There aren’t too many places in the world that, legally, have been deeded to God.
Artesian springs located in the woods of rural South Carolina – said to have been noted for centuries for healing properties – counts itself as one of those few locales.
God’s Acre Healing Springs, located in Blackville, a rural community in Barnwell County, SC, was a sacred site for local Indians before white settlers moved into the area in the 18th century.
It is said to have gotten its name during the American Revolution. In 1781, after a bloody battle at nearby Windy Hill Creek, four gravely wounded Tories were sent inland from Charleston by General Banastre Tarleton in the care of two comrades, who had orders to bury them when they died.
Native Americans found the six and took them to the springs. Six months later the Charleston garrison, where the British forces were based, was astonished by the reappearance of the half-dozen men. All were strong and healthy.
Ownership of the springs passed from Indian tribes to an Indian trader named Nathaniel Walker. The site was eventually acquired by L.P. Boylston. On July 21, 1944, Boylston deeded the land and springs to “God Almighty,” both officially and through informational signs he posted in the nearby area.
Instead of allowing the water to simply seep from the ground, Barnwell County installed nearly a dozen taps about a foot high, with water flowing constantly. The SC Department of Health and Environmental Control tests the water regularly and has said it contains no coliform bacteria. The agency has given the springs its highest rating.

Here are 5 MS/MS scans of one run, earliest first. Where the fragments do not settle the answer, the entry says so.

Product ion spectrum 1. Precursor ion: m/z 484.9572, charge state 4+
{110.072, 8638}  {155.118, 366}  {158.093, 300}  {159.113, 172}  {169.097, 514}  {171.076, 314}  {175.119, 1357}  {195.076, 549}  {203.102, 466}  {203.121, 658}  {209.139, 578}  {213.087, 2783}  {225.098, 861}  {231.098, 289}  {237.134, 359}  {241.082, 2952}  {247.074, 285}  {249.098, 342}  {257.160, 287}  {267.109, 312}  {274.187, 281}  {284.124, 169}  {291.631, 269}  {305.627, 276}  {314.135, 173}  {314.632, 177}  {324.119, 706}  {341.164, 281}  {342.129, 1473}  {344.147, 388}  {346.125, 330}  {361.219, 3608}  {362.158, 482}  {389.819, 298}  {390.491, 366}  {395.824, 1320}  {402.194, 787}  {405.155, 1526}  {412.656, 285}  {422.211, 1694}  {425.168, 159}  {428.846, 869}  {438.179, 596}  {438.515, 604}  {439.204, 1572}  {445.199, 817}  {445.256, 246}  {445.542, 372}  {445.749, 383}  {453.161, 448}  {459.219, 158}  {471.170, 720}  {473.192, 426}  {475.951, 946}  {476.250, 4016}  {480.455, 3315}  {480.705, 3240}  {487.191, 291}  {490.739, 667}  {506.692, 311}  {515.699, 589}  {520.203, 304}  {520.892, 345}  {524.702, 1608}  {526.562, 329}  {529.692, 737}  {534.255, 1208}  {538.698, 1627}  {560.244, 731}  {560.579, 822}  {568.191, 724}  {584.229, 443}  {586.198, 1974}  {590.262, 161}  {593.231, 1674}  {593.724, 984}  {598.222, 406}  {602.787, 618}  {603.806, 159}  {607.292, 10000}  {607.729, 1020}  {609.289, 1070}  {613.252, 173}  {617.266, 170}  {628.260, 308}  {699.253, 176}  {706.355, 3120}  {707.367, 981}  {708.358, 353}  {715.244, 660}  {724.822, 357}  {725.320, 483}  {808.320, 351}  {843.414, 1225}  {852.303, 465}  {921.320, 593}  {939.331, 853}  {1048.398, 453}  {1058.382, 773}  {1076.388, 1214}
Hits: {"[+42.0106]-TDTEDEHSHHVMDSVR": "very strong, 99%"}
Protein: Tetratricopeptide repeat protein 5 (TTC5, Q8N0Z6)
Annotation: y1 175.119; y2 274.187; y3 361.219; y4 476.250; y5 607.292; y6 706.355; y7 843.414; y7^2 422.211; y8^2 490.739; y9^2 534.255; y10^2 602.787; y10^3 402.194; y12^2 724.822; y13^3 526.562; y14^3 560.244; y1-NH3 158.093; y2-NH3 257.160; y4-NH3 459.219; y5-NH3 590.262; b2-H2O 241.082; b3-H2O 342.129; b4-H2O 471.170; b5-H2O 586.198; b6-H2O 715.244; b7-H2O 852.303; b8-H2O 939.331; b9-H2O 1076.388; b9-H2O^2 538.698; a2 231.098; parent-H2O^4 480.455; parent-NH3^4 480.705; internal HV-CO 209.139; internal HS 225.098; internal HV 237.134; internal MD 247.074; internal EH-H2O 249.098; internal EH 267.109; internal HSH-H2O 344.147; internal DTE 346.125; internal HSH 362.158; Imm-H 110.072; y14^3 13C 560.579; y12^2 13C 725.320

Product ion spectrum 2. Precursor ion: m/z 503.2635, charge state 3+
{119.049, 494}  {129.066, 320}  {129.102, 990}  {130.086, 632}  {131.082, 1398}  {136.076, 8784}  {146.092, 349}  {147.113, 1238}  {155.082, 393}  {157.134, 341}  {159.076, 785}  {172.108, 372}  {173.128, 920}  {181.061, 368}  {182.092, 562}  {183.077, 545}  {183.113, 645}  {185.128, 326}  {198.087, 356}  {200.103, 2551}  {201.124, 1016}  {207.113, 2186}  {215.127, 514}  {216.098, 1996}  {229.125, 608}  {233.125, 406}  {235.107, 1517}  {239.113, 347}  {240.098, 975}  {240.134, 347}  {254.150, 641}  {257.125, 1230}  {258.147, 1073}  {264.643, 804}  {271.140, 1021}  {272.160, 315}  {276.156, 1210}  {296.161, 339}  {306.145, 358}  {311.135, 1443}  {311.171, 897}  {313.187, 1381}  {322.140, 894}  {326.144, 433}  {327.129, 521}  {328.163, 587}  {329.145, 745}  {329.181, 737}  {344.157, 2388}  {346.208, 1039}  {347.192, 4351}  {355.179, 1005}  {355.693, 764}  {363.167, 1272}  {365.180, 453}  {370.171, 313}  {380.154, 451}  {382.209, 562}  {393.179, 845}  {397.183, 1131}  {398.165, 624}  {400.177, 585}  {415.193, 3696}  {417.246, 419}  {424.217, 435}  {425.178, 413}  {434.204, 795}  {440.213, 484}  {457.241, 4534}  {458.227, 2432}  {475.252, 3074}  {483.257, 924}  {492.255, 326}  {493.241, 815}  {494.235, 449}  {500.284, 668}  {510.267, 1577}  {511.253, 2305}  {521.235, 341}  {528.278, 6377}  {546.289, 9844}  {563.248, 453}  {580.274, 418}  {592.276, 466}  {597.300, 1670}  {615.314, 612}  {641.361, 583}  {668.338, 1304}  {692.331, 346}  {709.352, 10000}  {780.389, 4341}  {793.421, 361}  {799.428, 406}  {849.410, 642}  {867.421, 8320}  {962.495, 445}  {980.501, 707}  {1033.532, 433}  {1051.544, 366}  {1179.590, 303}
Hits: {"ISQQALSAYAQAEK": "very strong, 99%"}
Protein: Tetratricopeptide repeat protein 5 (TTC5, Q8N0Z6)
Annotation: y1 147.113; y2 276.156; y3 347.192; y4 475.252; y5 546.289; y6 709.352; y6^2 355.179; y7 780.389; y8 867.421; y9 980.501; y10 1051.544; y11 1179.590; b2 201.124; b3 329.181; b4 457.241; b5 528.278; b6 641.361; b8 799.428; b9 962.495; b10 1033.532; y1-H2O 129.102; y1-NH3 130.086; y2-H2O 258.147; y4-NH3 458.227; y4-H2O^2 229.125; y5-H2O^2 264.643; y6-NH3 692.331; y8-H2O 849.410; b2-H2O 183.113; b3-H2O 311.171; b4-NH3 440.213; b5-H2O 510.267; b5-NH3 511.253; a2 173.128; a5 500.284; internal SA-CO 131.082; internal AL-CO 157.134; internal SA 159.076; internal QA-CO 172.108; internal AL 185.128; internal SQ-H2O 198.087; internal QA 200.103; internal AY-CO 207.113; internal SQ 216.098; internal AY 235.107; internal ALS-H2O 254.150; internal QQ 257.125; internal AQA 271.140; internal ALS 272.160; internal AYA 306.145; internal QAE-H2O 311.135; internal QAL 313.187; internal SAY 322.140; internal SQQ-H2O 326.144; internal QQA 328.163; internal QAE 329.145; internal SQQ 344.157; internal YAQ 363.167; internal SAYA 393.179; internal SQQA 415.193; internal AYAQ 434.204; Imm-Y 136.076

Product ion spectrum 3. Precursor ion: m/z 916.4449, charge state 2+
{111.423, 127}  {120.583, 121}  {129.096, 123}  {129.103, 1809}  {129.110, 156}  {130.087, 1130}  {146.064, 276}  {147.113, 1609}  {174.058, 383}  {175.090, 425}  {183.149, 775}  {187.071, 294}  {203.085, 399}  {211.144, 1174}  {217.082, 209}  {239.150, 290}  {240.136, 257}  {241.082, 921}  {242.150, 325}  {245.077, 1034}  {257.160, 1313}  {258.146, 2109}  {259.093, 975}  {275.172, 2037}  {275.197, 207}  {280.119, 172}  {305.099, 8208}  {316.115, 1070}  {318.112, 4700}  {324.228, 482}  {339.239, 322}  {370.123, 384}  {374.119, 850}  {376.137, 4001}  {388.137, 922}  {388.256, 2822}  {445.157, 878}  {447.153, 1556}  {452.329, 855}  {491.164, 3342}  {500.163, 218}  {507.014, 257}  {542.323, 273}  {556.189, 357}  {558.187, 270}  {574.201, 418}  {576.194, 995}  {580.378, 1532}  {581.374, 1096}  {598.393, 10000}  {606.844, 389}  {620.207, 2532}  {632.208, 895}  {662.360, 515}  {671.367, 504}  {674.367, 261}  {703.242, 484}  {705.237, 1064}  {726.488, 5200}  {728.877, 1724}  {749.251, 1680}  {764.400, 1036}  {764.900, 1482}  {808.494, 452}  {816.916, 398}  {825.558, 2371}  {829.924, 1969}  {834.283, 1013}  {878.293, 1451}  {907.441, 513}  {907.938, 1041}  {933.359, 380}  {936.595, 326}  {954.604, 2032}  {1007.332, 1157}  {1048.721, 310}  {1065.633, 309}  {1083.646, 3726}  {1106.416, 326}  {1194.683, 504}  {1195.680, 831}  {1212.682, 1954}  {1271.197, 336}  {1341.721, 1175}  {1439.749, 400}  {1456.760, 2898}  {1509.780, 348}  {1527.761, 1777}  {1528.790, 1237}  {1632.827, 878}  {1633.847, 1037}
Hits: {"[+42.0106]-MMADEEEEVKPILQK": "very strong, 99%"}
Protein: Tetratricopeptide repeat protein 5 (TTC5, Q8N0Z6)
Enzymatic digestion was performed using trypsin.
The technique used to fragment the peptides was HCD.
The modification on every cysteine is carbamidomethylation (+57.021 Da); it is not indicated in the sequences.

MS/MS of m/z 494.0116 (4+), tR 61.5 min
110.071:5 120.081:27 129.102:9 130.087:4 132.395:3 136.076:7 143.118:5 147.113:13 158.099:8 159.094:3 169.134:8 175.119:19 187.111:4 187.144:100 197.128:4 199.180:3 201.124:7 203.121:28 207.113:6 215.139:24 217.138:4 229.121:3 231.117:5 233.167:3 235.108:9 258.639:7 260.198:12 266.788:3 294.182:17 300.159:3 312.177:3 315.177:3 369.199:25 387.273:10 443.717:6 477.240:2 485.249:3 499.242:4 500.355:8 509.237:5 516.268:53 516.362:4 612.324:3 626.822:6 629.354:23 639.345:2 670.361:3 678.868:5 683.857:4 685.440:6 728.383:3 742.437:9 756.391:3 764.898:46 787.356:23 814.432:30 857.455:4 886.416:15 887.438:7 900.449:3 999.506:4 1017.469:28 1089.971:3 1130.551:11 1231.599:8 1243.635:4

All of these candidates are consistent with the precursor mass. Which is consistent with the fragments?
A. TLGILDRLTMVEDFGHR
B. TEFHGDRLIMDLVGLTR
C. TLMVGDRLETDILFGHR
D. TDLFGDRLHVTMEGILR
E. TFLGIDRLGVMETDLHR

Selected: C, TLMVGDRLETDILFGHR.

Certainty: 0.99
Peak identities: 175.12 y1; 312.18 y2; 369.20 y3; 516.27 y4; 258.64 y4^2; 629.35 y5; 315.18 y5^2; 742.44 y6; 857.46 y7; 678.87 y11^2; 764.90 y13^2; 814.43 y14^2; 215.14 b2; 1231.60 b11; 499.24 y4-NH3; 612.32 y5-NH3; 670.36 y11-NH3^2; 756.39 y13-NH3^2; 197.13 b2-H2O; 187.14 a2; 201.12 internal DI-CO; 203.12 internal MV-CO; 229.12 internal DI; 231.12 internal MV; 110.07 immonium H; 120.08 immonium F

People today, as in the past, believe the waters that flow from springs truly have healing properties.
Individuals come from Charleston, Columbia and even as far away as Atlanta to fill whatever they can find, including five-gallon water bottles, gallon milk jugs and 2-liter bottles.
Over this past weekend, I saw a pair of sisters pour out a case of newly bought purified water in front of the springs and refill the empty one-liter bottles with Healing Springs water.
There are usually never more than two or three other people at the Healing Springs at a time, and even filling a five-gallon jug doesn’t take long given the steady stream of water that flows from the taps.
On more than one occasion I’ve spoken with folks who have attributed their recovery from life-threatening conditions, including cancer, to the Healing Springs’ water they’ve imbibed over the years.
And whether one believes in the healing qualities of God’s Acre Healing Springs or not, there’s no question that the water that flows forth 24 hours a day, seven days a week, 365 days a year is cold, refreshing and well worth the drive.